Is lack of sleep linked with Alzheimer’s?

Whilst lack of sleep is linked with poorer cognition and mental functioning, it is not safe to say that someone who does not have adequate sleep will go on to develop Alzheimer’s disease. However, someone who does have Alzheimer’s will most likely develop sleep disturbances as a symptom, such as drowsiness in the day and wakefulness at night.

Are migraines linked to Alzheimer’s?

Individuals who have been diagnosed with migraine do have a link with an increased risk of developing Alzheimer’s disease, although the risk is small.

Association between migraine and Alzheimer’s disease: a nationwide cohort study – 2023

Does diabetes increase the risk of suffering with Alzheimer’s?

Ongoing studies in this area have shown that those who suffer with diabetes may have an increased risk of developing dementia – this is part of a large, ongoing study.

What’s the relationship between diabetes and dementia?

Alzheimer’s is often referred to as Type 3 diabetes that may occur due to insulin resistance in the brain.

Other health problems that may present with similar symptoms

There are a range of diseases that present with similar symptoms to Alzheimer’s disease. These include:

  • Lewy body dementia
  • Vascular dementia
  • Cognitive impairment relayed to alcohol or drug abuse
  • HIV associated neurocognitive disorder
  • Depression
  • UTIs
  • Thyroid disease
  • Diabetes
  • Lyme disease
  • Vitamin B12 deficiency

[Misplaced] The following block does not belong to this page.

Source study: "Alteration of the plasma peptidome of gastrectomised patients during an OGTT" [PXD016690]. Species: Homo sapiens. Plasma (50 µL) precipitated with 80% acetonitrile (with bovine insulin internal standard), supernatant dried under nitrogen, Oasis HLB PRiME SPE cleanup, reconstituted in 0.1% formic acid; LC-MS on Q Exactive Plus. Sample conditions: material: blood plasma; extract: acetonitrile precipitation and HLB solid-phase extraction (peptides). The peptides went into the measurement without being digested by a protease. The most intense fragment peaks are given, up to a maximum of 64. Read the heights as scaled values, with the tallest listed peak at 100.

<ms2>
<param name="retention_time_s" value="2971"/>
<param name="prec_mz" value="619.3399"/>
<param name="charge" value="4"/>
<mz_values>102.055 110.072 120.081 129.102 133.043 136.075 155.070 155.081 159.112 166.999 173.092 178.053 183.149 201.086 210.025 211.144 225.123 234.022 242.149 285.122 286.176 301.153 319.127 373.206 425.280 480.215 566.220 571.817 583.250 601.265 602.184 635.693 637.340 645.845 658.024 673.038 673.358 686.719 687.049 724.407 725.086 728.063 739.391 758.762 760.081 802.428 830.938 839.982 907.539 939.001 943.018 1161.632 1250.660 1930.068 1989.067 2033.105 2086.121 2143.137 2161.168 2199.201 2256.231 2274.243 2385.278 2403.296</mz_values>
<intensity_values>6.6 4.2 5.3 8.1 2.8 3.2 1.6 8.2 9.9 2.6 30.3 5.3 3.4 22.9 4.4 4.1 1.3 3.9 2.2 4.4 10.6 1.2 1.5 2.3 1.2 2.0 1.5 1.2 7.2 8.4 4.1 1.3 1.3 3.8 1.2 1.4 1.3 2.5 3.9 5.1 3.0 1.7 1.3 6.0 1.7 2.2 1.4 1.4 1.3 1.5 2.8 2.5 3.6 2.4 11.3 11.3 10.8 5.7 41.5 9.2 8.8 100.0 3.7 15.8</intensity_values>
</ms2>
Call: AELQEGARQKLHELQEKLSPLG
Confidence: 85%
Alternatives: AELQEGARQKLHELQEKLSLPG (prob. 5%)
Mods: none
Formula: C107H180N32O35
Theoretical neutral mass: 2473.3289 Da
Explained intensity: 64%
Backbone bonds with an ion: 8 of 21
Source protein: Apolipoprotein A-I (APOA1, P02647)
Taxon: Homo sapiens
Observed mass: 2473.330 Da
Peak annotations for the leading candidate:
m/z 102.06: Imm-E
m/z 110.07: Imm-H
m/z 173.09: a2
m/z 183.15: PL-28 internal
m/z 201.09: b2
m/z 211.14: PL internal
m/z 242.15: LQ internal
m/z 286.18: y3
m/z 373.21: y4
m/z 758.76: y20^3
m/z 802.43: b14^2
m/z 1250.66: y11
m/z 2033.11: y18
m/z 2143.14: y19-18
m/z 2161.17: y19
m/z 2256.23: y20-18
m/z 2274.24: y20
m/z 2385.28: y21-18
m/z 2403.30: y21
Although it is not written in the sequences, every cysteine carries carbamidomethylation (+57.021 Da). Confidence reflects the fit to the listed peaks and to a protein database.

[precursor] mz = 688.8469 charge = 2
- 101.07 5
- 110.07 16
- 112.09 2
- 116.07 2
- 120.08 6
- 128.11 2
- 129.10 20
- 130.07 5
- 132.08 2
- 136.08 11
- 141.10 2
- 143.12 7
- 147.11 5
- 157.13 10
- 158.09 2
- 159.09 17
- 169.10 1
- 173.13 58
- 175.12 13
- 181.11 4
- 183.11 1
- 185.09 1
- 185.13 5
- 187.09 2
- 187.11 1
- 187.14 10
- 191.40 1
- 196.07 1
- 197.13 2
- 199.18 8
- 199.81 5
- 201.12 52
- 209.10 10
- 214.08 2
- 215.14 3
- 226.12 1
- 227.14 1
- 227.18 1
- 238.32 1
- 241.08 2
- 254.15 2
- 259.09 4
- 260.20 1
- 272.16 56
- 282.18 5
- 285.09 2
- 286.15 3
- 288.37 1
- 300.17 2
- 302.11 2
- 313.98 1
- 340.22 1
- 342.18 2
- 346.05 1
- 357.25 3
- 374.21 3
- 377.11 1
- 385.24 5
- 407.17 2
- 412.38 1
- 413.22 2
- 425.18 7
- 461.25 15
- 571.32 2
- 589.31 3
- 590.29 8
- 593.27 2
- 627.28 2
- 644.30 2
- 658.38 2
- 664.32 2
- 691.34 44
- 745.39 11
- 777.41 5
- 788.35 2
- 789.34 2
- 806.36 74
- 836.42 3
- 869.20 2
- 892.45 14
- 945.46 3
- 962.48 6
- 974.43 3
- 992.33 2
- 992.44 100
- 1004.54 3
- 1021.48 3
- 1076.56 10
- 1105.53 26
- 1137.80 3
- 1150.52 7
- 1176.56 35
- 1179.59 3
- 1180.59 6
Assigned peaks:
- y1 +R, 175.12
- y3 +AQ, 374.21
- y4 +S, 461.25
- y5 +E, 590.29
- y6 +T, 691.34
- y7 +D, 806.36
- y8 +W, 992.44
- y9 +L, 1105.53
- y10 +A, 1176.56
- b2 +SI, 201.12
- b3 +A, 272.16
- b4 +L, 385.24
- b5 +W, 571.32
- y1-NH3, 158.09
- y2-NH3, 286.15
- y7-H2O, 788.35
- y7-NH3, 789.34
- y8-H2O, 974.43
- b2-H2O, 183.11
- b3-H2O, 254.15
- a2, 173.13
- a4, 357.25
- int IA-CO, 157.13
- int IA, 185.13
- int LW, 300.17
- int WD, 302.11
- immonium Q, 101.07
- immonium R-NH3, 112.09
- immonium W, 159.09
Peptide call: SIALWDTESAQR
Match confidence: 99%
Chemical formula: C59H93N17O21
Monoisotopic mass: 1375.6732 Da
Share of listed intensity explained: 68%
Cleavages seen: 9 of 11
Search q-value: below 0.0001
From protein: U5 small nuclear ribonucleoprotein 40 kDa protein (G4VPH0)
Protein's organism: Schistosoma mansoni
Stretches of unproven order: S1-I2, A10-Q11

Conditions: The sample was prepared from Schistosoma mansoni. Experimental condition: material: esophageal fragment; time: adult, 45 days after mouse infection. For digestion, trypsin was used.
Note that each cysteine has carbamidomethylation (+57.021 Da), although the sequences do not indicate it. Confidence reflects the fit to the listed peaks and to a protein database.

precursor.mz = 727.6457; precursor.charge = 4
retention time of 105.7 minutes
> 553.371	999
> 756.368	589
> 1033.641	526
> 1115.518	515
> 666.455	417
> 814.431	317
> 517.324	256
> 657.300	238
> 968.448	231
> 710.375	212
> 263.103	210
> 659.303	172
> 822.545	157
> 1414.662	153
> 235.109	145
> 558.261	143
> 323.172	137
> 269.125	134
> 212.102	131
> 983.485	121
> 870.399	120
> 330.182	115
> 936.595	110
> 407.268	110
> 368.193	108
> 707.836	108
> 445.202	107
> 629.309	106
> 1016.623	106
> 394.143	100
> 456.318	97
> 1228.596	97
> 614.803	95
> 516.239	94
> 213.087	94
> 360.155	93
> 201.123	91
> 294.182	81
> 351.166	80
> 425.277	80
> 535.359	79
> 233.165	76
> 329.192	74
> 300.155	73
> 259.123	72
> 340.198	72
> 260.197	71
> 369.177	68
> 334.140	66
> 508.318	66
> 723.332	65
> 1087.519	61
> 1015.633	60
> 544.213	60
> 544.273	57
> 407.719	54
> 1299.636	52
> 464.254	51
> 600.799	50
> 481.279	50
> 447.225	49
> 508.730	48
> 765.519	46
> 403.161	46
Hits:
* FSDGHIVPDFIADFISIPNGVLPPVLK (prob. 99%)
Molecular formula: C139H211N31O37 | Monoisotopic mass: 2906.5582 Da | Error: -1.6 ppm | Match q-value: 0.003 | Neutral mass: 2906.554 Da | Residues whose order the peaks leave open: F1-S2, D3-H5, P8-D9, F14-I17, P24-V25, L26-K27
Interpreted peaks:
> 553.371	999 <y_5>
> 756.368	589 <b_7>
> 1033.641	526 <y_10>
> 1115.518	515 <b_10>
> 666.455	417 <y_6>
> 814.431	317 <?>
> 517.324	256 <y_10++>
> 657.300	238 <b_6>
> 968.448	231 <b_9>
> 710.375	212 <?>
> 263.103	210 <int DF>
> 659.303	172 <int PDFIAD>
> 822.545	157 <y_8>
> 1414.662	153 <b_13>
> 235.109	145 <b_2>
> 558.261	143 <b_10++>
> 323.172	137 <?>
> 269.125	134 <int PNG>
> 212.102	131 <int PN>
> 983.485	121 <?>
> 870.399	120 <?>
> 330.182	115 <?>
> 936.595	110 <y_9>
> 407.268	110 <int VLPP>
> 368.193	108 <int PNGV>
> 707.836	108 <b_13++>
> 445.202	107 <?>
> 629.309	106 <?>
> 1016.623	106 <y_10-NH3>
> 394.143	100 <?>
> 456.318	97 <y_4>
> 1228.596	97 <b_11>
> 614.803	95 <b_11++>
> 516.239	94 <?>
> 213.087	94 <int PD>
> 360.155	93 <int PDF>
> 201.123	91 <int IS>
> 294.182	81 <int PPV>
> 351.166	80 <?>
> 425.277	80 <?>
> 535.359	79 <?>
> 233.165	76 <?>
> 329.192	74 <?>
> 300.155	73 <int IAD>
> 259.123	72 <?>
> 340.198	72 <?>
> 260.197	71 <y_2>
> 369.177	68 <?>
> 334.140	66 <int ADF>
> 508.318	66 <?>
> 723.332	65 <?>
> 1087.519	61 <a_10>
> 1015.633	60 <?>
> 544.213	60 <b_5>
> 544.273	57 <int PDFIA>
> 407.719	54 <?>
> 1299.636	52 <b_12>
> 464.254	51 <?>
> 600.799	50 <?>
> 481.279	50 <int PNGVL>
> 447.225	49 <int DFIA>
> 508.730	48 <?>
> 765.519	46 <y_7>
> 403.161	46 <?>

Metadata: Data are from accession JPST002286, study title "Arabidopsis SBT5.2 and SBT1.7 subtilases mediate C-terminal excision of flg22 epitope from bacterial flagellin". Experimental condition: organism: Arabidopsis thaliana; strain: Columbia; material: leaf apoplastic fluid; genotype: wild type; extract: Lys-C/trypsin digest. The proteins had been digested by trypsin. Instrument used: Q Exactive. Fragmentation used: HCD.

Medication & Lifestyle Associations

Alcohol links with Alzheimer’s

Drinking alcohol in moderation is the key overall to reducing any harmful effects this may have. Excessive consumption of alcohol has been linked with Alzheimer’s and dementia. Alcohol in excess amounts interferes with communication pathways in the brain and also affects judgement, speech and balance over time.

Smoking links with Alzheimer’s

Smoking is well known to increase the risk of vascular dementia, whereby poor heart function and blood flow impact brain functioning and cognition. Vascular problems which can be caused by smoking are also linked with Alzheimer’s disease.

Statin links with Alzheimer’s

Statins have been linked with Alzheimer’s in a positive way, reducing the risk of developing the condition by about 30%. However, as with any drug, it is not advisable to take statins as a preventative measure for Alzheimer’s alone, as they come with other health risks such as muscle pain, dizziness, digestive system problems and headaches.